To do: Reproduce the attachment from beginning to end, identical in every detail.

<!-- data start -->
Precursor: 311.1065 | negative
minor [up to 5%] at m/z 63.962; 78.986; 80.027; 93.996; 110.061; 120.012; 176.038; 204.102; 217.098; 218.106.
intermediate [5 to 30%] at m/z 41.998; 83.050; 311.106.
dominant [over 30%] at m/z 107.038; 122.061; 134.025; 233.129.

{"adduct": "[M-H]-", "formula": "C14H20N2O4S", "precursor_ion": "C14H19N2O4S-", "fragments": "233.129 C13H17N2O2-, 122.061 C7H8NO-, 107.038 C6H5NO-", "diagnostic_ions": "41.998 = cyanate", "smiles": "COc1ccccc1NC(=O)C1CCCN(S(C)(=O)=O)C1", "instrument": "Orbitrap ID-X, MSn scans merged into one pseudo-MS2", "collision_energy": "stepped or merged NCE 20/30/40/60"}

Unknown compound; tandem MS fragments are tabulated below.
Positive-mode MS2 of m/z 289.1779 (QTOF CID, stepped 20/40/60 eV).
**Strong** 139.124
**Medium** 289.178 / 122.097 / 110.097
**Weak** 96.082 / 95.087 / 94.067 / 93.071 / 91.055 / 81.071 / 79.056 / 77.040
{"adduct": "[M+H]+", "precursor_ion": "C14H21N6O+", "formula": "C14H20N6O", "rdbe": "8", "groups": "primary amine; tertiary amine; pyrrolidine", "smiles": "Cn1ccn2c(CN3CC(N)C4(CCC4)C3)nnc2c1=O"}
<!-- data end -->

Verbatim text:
Precursor: 311.1065 | negative
minor [up to 5%] at m/z 63.962; 78.986; 80.027; 93.996; 110.061; 120.012; 176.038; 204.102; 217.098; 218.106.
intermediate [5 to 30%] at m/z 41.998; 83.050; 311.106.
dominant [over 30%] at m/z 107.038; 122.061; 134.025; 233.129.

{"adduct": "[M-H]-", "formula": "C14H20N2O4S", "precursor_ion": "C14H19N2O4S-", "fragments": "233.129 C13H17N2O2-, 122.061 C7H8NO-, 107.038 C6H5NO-", "diagnostic_ions": "41.998 = cyanate", "smiles": "COc1ccccc1NC(=O)C1CCCN(S(C)(=O)=O)C1", "instrument": "Orbitrap ID-X, MSn scans merged into one pseudo-MS2", "collision_energy": "stepped or merged NCE 20/30/40/60"}

Unknown compound; tandem MS fragments are tabulated below.
Positive-mode MS2 of m/z 289.1779 (QTOF CID, stepped 20/40/60 eV).
**Strong** 139.124
**Medium** 289.178 / 122.097 / 110.097
**Weak** 96.082 / 95.087 / 94.067 / 93.071 / 91.055 / 81.071 / 79.056 / 77.040
{"adduct": "[M+H]+", "precursor_ion": "C14H21N6O+", "formula": "C14H20N6O", "rdbe": "8", "groups": "primary amine; tertiary amine; pyrrolidine", "smiles": "Cn1ccn2c(CN3CC(N)C4(CCC4)C3)nnc2c1=O"}